Fats: The Good the Bad and the Ugly


Health Canada

http://www.hc-sc.gc.ca

Health Canada- states, unsaturated fats (plant-based) are good and saturated (animal-based) are bad.

The good: unsaturated fats

Unsaturated fat is a type of fat found in the foods you eat. Replacing saturated and trans fats with unsaturated fats has been shown to help lower cholesterol levels and reduce the risk of heart disease. Unsaturated fat also provides omega-3 and -6 fatty acids. Choose foods with unsaturated fat as part of a balanced diet using Eating Well with Canada’s Food Guide.

Even though it is a “good fat,” having too much unsaturated fat may lead to having too many calories. This may cause weight gain and increase your risk of developing obesitytype 2 diabetesheart disease and certain types of Next link will take you to another Web site cancer.

There are two main types of unsaturated fats:

  1. monounsaturated fat, which can be found in:
    • avocados
    • nuts and seeds (like cashews, pecans, almonds and peanuts)
    • vegetable oils (like canola, olive, peanut, safflower, sesame and sunflower)
  2. polyunsaturated fat, which can be found in:
    • fatty fish (like herring, mackerel, salmon, trout and smelt)
    • fish oils
    • nuts and seeds (like cashews, pecans, almonds and peanuts)
    • vegetable oils (like canola, corn, flaxseed, soybean and sunflower)

The bad: saturated fats

Saturated fat is a type of fat found in food. It has been shown to raiseLDL or “bad” cholesterol levels. Having high LDL-cholesterol levels increases your risk for heart disease.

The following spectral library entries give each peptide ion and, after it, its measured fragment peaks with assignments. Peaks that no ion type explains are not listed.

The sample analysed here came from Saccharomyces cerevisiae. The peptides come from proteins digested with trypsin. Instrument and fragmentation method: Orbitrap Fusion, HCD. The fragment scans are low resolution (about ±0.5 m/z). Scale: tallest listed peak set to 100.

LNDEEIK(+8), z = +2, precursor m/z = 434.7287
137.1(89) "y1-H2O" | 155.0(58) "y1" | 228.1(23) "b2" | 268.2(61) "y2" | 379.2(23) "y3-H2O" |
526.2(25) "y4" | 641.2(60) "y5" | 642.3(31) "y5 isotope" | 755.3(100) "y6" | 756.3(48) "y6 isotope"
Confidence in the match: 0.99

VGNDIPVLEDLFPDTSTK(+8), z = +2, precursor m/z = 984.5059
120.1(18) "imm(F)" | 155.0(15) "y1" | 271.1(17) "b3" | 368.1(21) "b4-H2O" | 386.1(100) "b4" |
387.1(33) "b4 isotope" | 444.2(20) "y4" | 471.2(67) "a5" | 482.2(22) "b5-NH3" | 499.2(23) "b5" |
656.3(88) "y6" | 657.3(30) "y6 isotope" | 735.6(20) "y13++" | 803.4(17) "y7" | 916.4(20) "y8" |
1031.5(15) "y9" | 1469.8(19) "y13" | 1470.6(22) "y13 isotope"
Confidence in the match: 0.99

Saturated fat is found in many foods:

  • animal foods (like beef, chicken, lamb, pork and veal)
  • coconut, palm and palm kernel oils
  • dairy products (like butter, cheese and whole milk)
  • lard
  • shortening

Choosing lower-fat meat and dairy products can help reduce the amount of saturated fat in your diet.

Use vegetable oil or soft margarines that are low in saturated and trans fats instead of butter, hard margarine, lard and shortening.

The ugly: trans fats

Trans fat is made from a chemical process known as “partial hydrogenation.” This is when liquid oil is made into a solid fat.

Like saturated fat, trans fat has been shown to raise LDL or “bad” cholesterol levels, which increases your risk for heart disease. Unlike saturated fat, trans fat also lowers HDL or “good” cholesterol. A low level of HDL-cholesterol is also a risk factor for heart disease.

Until recently, most of the trans fat found in a typical Canadian diet came from:

  • margarines (especially hard margarines)
  • commercially fried foods
  • bakery products made with shortening, margarine or oils containing partially hydrogenated oils and fats (including cakes, cookies, crackers, croissants, doughnuts, fried and breaded foods, muffins, pastries and other snack foods)

If a product has less than 0.2 grams of trans fat AND less than 0.5 g of saturated fat, the food manufacturer can say that the product is trans-fat-free. Learn more about nutrition claims.

Our food supply is rapidly changing and the trans fat content of many of these products has now been reduced. But it is still important to look at the Nutrition Facts table to make sure the food product you are buying has only a little or no trans fat.

http://www.hc-sc.gc.ca/hl-vs/iyh-vsv/med/fats-gras-eng.php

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